The New York Giants' free-agent signing of Dwayne Harris drew snickers from interested NFL observers. Why would you pay $17.5 million over five years ($7.1 million guaranteed) for a special teams ace who had never been more than bit player on offense in four years with the Dallas Cowboys?
It's true that the Giants were seeking someone who could give their less-than-adequate return game a boost. They paid that handsome price for Harris, though, because they believed he could be much more than he had been in Dallas. Harris, 28, was looking for an opportunity to prove he could be a weapon on offense. The Giants believed he could be one, and weren't shy about spending the money to make sure his chance to prove it came in New York.
I sat with Harris back in June and discussed why he came to the Giants and what he hoped to bring to the table.
"They [the Giants] know what they're getting. They know what kind of player [I am]. They played against me two times a year for four years so they knew what kind of player they were getting and they knew what I was capable of," Harris said. "People who think they overpaid me, they know what I can do. I'm not just a special teams guy. I come in I do a lot of stuff. I block, and I block well. I'm so much more than just a special teams player."
So far, Harris and the Giants have been proven right. Harris, as expected, has given the Giants excellent work in the return game. He is second in the league in kickoff returns with an average of 31.1 yards per return, and had the game-winning 100-yard touchdown return against his former team a few weeks ago. He has averaged a solid 8.2 yards on punt returns. He has also contributed on coverage teams.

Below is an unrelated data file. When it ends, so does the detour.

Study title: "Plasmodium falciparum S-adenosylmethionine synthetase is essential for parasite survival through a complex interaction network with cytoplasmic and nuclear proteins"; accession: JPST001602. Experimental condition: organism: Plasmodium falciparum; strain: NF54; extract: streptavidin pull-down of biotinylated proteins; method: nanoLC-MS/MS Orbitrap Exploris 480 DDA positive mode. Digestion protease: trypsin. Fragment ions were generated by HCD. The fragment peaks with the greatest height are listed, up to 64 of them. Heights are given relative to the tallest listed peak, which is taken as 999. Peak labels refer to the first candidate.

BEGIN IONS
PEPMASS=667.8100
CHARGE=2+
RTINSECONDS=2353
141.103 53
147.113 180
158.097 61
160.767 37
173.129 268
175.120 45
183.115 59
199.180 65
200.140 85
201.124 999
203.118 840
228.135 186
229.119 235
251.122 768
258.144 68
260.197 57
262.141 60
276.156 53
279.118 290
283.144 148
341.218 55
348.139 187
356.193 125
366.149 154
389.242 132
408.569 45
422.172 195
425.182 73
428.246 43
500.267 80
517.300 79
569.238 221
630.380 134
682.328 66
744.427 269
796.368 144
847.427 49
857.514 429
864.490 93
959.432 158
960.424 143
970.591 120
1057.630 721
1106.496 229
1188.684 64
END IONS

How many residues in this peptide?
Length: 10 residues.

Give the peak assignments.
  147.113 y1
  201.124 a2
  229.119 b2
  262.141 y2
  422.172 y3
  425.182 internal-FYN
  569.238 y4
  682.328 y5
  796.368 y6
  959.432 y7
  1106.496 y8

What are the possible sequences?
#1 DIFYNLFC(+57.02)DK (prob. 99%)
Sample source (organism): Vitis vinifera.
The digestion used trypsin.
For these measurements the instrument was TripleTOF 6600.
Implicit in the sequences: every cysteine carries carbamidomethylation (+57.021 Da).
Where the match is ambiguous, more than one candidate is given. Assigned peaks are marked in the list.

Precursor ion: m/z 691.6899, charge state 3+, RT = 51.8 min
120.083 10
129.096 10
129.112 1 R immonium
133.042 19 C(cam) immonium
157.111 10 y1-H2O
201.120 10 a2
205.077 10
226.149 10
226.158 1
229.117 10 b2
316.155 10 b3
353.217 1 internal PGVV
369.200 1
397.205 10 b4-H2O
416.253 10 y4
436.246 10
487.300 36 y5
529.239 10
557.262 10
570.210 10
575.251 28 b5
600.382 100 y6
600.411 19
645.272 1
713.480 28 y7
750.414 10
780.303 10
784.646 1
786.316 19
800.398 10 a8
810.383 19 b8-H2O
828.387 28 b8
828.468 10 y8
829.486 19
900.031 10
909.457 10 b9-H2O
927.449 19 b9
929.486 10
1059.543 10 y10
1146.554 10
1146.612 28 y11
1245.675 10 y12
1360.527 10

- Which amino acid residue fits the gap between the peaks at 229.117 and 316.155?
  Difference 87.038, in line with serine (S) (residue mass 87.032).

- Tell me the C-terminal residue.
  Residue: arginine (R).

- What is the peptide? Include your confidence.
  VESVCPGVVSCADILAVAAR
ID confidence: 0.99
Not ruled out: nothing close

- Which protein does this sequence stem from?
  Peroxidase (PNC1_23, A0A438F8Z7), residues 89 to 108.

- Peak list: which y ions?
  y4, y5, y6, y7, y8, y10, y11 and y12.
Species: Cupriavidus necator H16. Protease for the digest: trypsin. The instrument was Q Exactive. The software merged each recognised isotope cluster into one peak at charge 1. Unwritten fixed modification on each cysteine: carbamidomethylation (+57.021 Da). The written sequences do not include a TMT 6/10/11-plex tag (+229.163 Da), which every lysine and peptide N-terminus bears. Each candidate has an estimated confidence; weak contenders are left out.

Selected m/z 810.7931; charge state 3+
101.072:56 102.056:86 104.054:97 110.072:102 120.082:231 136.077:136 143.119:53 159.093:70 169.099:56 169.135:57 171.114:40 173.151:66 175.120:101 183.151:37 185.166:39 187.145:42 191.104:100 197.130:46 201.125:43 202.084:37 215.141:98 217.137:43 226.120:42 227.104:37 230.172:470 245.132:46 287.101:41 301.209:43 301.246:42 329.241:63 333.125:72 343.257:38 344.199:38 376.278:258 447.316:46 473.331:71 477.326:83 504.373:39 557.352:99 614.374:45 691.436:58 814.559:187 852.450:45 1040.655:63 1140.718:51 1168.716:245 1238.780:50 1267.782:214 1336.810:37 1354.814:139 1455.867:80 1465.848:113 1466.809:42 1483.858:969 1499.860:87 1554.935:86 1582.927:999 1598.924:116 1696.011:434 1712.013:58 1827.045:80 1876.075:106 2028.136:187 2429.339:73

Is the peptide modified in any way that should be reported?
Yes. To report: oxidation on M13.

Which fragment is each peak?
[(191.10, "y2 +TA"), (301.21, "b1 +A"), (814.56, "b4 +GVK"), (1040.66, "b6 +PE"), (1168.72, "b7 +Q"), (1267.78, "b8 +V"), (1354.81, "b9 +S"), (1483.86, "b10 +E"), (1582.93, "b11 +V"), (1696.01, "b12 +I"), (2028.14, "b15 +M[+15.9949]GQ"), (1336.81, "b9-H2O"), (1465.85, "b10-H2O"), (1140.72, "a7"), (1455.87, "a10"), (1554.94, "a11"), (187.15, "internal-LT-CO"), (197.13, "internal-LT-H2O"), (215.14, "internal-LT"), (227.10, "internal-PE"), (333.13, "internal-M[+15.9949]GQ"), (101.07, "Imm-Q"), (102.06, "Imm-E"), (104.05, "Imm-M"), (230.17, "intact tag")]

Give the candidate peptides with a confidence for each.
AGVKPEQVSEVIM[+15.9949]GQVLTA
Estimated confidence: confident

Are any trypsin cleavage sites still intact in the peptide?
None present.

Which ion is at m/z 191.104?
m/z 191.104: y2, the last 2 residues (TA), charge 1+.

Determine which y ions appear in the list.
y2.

Harris' work as a receiver, though, is what has really made the Giants look correct in paying big money for him. Through 10 games Harris has career highs in receptions (25), yards receiving (304) and touchdowns (4). His only previous double-digit season in receptions was 2012, when he caught 17 passes.
Harris took over full-time receiving duties in Week 3 after Preston Parker flopped as the replacement for the injured Victor Cruz. He has played at least 35 snaps on offense in every game since, with a high of 74 against the San Francisco 49ers. The most snaps he played in a single game on offense last season was 22.
Harris has seen his special teams duties limited some, appearing less often on coverage teams and having Shane Vereen handle some of the kickoff return responsibilities.
"We thought he was a five-tool kind of guy. We thought he could fill that receiver role as the third, fourth type receiver. He's done a really good job of that. I think it hurts him a little bit on special teams because he's really playing as a full-time receiver and he still has special teams duties that we wanted him to initially have. He's done a nice job there."
Wide receivers coach Sean Ryan said of Harris "The more he plays, the more comfortable he gets" as a wide receiver.
Also, of course, the more he plays the more he makes the Giants look like they were right to bank on him.